Central to Hawaiian culture, kalo is considered the “older brother” of all Hawaiians. Legend says that a child named Hāloa was born to deities Wakea and Ho‘ohōkūkalani. Hāloa died at birth and was buried in the garden, where soon shoots of kalo plants began to grow. Their next child was named Hāloa in his honor, and to forever acknowledge the familial tie between people and nature.

Waipi‘o was home to many deities and notable ali‘i, and at its peak, the thriving agricultural community may have supported a population as high as 10,000 people. Waipi‘o is also a storied wahi pana, sacred place, site of seven important heiau (temples) including  Pāka‘alana, a pu‘uhonua, “place of refuge.”

The Kalo Festival is designed to be educational as well as entertaining, and will include much that Hawai‘i Island loves: live music and hula, craft vendors, games and great food. In addition, there will be displays and talk story sessions about the region’s rich history, and its significance in Hawaiian culture.

Every aspect of the Kalo Festival is connected to the Valley in some way. Presenters may come from multigenerational kalo farmers on ancestral lands; cultural practitioners appreciate its vast resources; artists and musicians, even chefs, are inspired by Waipi‘o for their creations.

Hands-on ku‘i kalo gives festival-goers a feel for the art of poi pounding, and other cultural activities like lei-making, lau hala and lau niu weaving are available. More competitive attendees can enter the Taro Team Relay, a fun obstacle course with a simulation of a typical taro farmer’s jobs.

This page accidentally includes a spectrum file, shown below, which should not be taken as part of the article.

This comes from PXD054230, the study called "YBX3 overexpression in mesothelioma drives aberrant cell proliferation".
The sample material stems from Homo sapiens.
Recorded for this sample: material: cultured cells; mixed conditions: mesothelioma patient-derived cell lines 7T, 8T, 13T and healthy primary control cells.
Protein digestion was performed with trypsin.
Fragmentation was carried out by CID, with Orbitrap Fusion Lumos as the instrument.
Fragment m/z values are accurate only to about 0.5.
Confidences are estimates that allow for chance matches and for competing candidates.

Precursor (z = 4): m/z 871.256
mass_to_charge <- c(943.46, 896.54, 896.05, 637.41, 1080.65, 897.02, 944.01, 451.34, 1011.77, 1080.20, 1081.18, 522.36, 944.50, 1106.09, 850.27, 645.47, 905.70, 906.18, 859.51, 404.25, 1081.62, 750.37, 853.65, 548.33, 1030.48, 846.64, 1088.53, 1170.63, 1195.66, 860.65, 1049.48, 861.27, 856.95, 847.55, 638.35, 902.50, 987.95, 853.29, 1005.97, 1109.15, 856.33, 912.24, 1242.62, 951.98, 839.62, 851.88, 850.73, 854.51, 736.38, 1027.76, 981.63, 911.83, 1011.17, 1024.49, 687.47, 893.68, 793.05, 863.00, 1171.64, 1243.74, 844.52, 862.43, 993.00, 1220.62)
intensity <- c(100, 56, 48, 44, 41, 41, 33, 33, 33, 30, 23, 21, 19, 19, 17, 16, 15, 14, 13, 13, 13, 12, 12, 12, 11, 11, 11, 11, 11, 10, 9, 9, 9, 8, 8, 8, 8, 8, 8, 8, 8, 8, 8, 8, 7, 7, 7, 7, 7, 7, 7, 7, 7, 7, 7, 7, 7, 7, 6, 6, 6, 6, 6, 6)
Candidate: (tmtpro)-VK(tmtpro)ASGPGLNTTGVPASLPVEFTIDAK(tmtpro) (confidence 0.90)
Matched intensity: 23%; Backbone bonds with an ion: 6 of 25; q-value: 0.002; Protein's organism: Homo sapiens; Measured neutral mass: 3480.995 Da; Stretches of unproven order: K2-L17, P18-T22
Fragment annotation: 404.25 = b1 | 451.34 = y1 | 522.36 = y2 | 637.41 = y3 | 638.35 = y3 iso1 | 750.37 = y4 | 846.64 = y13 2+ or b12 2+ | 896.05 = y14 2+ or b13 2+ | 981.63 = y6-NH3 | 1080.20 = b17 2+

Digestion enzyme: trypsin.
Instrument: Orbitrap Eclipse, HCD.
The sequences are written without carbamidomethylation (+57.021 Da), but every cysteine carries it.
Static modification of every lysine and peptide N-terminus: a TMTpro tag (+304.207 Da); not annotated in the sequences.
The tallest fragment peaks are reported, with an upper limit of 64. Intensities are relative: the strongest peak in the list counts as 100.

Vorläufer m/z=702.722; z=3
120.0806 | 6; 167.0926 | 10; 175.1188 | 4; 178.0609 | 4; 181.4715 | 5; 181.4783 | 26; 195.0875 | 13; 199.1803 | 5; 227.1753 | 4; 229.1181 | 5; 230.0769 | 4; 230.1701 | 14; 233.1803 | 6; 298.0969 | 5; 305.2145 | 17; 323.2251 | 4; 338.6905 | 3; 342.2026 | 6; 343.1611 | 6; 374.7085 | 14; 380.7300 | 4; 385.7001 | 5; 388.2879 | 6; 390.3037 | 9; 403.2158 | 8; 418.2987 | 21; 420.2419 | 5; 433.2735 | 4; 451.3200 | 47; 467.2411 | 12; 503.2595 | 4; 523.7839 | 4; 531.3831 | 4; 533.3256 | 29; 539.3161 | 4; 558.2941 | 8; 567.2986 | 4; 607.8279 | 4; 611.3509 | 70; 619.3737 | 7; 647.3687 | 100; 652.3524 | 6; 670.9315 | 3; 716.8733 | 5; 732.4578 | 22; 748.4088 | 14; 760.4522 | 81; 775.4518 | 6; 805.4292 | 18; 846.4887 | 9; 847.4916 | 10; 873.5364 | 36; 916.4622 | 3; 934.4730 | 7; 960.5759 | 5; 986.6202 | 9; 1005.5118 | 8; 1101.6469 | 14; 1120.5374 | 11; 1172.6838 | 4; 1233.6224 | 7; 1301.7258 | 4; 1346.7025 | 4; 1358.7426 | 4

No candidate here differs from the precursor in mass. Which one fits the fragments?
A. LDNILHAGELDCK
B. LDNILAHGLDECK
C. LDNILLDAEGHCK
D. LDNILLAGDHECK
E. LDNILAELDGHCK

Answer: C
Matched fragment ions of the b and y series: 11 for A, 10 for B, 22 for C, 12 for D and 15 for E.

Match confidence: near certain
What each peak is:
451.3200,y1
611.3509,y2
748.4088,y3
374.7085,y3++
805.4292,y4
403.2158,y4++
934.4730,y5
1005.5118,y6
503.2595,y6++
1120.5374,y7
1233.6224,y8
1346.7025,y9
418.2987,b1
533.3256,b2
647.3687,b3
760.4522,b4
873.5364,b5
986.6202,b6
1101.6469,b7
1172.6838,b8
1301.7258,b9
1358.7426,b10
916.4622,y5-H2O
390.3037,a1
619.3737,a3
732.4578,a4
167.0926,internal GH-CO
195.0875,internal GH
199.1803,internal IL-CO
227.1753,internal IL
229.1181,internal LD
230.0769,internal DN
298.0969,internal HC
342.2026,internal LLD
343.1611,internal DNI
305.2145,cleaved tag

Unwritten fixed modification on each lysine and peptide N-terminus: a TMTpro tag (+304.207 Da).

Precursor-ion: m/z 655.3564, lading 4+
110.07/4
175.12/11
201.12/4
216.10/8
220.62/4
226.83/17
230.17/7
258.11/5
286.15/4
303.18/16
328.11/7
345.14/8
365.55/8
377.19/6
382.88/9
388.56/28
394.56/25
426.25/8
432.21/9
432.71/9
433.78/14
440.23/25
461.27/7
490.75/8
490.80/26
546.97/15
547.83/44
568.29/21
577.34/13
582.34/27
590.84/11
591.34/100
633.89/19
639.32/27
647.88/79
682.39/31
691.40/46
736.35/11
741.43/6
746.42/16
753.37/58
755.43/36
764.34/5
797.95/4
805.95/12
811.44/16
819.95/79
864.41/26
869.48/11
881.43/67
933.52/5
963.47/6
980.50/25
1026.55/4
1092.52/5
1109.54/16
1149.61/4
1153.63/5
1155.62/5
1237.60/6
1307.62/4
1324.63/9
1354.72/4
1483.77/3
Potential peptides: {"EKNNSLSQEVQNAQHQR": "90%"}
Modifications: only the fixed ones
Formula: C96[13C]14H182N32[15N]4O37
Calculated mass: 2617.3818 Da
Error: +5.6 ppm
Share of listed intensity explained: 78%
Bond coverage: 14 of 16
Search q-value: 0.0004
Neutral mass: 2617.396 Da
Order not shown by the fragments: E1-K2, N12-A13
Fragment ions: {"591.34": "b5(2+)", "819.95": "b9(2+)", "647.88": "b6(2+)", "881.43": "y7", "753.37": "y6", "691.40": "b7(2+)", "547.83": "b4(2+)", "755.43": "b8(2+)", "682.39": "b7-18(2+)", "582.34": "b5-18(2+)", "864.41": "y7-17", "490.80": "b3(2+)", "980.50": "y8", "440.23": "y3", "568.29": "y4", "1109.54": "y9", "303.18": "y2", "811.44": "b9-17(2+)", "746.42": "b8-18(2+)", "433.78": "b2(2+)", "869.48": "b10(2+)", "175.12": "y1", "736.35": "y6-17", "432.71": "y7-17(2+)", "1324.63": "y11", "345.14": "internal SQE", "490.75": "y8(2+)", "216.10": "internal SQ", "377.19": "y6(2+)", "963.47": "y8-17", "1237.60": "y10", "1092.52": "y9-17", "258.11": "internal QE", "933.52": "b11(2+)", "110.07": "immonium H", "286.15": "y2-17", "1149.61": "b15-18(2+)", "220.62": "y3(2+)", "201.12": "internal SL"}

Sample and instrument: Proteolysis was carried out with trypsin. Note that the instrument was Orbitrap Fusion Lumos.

On the scholarly side, agricultural exhibits and demonstrations offer a chance to learn about varieties of kalo and how they are cultivated, its preparation as food and nutritional/health benefits. Displays from USDA, DLNR, Natural Resources Conservation Service (NRCS), North Hawaii Education and Research Center (NHERC) and others cover a broad range of related topics, from healthy soils, to agro-forestry, the importance of water, and more.

For the foodies, a Kalo Cookoff offers prizes to home chefs who bring their best kalo pupu, main dish or dessert for a friendly competition with prizes. Any part of the kalo plant may be used in the dish. (To enter, please bring at least five portions for judges to taste. Kalo must be an ingredient.) Kalo Contest Winners will be announced after the Relay, and receive a Makana Basket and a Gift Certificate.

In addition, homestyle Hawaiian plate lunches will be available for sale, with kalua pig, laulau, squid lū‘au, chicken long rice, sweet potatoes, fernshoot salad, haupia, kulolo, poke and of course, poi.

Koa‘ekea (the former Rice property is located at 48-5546 Waipi‘o Valley Road, and event parking will be available at Kukuihaele Park, with free shuttles provided. No parking at the Lookout.